Two Princeton University economists document the social and economic forces that have lead to the decline of white-working class lives over the last half-century—the weakening of unions, the empowerment of big business, industrial consolidation, and a broken healthcare system, among other trends.
It is a highly important book ... Though repetitive, the prose in Deaths of Despair and the Future of Capitalism is clear, the style is discursive and the spirit reflects the boundless curiosity that led the two economists to sociology ... One issue this book does not raise is how, at a time of great partisan divide, readers will receive its message. Those on the conservative side might question the idea of deaths of despair since they tend to see addiction and suicide as moral flaws ... Readers on the liberal left, on the other hand, are likely to applaud the authors’ many highly thoughtful proposals to counter growing inequality. But while liberals tend to root for the underdog, white males have not been first in line for their sympathy.
Case and Deaton do a great job making the case that something has gone grievously wrong. The solutions they propose, such as repairing the U.S. safety net and overhauling the broken U.S. health-care system, are worthy ones, but somehow don't feel up to addressing the gargantuan social problems they spell out so well ... Something more will be needed to address the steady erosion of working-class life, with all the heartbreak and despair it's engendered.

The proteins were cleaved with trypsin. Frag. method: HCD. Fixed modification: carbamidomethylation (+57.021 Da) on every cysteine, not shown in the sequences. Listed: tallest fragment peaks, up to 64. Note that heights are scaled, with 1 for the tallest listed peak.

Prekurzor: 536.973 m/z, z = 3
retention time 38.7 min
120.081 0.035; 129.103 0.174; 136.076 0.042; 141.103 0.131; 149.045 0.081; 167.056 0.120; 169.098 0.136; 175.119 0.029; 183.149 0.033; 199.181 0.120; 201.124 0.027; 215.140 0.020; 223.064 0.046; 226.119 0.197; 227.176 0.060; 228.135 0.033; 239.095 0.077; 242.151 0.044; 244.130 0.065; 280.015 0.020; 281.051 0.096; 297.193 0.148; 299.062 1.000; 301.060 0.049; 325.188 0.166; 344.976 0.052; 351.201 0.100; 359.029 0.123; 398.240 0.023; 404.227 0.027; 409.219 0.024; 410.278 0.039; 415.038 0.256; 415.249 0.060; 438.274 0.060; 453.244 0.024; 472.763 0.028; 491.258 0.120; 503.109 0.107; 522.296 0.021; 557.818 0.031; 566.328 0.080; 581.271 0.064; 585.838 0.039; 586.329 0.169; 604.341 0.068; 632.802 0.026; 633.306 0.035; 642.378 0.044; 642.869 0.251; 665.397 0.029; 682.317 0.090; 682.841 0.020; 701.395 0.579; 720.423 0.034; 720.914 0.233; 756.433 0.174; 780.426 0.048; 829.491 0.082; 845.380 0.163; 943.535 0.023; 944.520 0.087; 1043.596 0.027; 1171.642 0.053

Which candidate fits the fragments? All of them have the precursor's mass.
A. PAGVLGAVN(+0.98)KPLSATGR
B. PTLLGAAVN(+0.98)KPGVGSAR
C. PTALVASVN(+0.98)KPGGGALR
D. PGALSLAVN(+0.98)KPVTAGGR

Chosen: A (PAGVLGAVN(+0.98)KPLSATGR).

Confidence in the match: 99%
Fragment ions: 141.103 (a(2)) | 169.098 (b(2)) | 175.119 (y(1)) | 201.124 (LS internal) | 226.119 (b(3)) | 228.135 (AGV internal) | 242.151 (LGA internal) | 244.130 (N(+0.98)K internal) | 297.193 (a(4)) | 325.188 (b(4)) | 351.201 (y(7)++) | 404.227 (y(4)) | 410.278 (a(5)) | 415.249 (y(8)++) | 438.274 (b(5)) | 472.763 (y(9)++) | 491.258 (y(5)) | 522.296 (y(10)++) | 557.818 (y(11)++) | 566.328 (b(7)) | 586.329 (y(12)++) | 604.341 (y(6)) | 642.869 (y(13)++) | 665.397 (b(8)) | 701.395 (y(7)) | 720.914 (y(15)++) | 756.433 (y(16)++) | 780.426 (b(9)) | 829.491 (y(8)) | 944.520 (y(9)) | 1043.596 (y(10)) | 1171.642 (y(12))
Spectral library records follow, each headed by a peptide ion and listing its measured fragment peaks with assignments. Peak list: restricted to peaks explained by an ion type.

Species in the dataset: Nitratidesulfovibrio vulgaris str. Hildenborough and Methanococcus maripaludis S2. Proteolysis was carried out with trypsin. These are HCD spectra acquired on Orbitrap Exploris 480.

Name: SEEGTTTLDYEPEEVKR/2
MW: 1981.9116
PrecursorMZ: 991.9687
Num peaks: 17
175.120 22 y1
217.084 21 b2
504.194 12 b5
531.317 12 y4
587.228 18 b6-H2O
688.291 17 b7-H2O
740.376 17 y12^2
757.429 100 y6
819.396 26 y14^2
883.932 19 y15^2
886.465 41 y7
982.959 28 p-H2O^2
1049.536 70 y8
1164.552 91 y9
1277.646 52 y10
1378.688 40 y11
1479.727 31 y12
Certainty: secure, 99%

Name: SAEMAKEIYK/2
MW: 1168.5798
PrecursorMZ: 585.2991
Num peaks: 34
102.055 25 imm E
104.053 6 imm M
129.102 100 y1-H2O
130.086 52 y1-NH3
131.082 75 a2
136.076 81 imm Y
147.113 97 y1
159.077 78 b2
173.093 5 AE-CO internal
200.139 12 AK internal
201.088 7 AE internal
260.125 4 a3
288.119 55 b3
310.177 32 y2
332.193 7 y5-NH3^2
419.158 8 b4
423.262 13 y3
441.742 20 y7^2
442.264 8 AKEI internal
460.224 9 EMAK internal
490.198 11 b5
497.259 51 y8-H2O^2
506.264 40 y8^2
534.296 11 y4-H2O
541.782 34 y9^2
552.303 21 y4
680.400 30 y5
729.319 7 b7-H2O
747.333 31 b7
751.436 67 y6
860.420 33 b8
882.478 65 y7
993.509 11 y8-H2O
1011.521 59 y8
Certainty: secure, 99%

Case and Deaton have a powerful explanation for all of this [death] ... In their most potent analysis, Case and Deaton stress that the crisis afflicting the white working class today is not an isolated event. The deaths of despair that occur today are similar to the crisis that swept over the African American working class in the 1970s and ’80s ... Deaths of Despair, in its conclusion, makes a methodical case for the abolition of employer-sponsored plans and the creation of universal health care. It lays out the need to take apart the health care lobby, reduce patent monopolies, break up hospital chains, and build a strong safety net to boost wages. The dissonant aspect of the book is that in support of this, the authors frequently decry the decline of the nuclear family, broken marriages, frayed communities, the absence of religion, and evaporation of the spiritually important aspects of work. They frequently dismiss taxation of the very wealthy as a solution. In this light, the book is an interesting object: a conservative case for universal care. Those on the left who are interested in a more functional, humane system should take note ... Deaths of Despair does service to the project of creating a powerful working-class movement bound together in the interest of alleviating a common nuisance, and creating a future worth living to see.